Living With Ticks in the Greater Toronto Area

By September 29, 2015Uncategorized
Living with Ticks Title in the Greater Toronto Area

It’s hard to believe summer’s over and we’re already into the fall. But while time flies and life marches on, we’re not yet out of the woods where ticks are concerned. In fact, the little nymphs that have summered in our province have all grown up and are now full-fledged young adults on a quest for their next meal ticket. They’ll be around for a while yet – typically well into November before they become dormant for the winter.

Deer with Ticks in the GTAIn Ontario, the tick we worry about most is the deer tick (Ixodes scapularis) – so-called because the adult prefers to dine on white-tailed deer (but you or your dog will do just as well if you’re within reach).

The deer tick (a.k.a. black-legged tick) has the potential to transmit a few diseases, but the one that’s increasingly making the news is Lyme disease. (You may recall that Canadian singer, Avril Lavigne, was diagnosed with it not long ago.) As we’ve stepped up our dialogue on this subject over the last couple of years (as more dogs have presented with a tick), we’ve learned that a few of our clients have a friend or relative who’s been diagnosed with Lyme disease at one time or another as well.

While Lyme disease isn’t yet endemic (that is, common) in the Greater Toronto Area, studies show that within 3 to 5 years of ticks establishing themselves in an area, they’ll be carrying the bacterium (Borrelia burgdorferi) that causes the disease. Well, we know we have deer ticks. Here’s one we removed from a patient in March.

Dog with Tick in the GTA
And we know we have the rodent populations (notably the white-footed mouse) that carry Borrelia. And since rodents are the preferred host for deer tick larvae and nymphs, well…it’s not hard to connect the dots here. We’ve got it all: Migratory birds that bring in millions of hitch-hiking tick nymphs each Spring; a host for every stage in a tick’s life cycle (rodents, birds, deer, dogs, people, coyotes); rodents that carry Borrelia; warm enough weather and plenty of parks and woodland offering the cover of leaf litter to support each life stage.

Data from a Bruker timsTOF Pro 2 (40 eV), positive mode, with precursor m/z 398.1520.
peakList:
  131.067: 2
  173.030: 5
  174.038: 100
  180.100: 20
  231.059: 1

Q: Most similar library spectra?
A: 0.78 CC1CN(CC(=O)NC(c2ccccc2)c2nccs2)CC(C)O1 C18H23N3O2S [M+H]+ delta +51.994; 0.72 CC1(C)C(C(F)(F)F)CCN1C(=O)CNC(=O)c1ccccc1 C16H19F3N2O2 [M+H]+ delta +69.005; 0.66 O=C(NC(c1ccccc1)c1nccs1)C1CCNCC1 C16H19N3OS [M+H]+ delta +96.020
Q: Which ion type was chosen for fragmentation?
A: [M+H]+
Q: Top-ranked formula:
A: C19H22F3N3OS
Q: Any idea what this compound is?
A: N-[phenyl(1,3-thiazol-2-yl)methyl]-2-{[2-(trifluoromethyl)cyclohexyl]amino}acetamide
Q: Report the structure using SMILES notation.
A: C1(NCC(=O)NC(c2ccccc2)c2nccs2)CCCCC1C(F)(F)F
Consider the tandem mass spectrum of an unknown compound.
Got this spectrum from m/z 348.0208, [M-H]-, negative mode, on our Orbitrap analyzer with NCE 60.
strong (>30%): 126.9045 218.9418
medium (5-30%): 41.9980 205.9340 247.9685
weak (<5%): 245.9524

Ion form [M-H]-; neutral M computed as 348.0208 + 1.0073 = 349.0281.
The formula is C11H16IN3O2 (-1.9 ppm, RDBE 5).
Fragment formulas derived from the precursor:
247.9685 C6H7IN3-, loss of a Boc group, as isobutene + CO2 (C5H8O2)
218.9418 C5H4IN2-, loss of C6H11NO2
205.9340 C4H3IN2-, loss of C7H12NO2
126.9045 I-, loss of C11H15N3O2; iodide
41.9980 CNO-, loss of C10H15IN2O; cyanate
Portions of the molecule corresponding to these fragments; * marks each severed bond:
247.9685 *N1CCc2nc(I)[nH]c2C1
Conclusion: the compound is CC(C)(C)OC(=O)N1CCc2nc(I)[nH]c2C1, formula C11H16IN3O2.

Tick Life Cycle in the Greater Toronto Area
So, with adult tick season about to peak again, this is a good time to review the information we posted in the Spring: Protecting You & Your Dog From Ticks. Keep in mind that as long as the temperature is above 4° C, a tick will keep on ticking. So as far as we’re concerned, tick season runs from March 1st to November 30th. Adults are active in the spring and fall, while larvae and nymphs are active in the spring and summer. And while each life stage has a preferred host, any blood meal will do.

One last thing. We have some really beautiful parks and conservation areas in Ontario that afford an opportunity to commune with nature, regroup, and escape the pressures of life. The ticks among us needn’t prevent us from continuing to enjoy our time outdoors.

The GTA at dawn…

GTA at Dawn

Deer-spotting at the Rattray Marsh…


Dr. Iz Jakubowski

Dr. Iz Jakubowski

Dr. Iz Jakubowski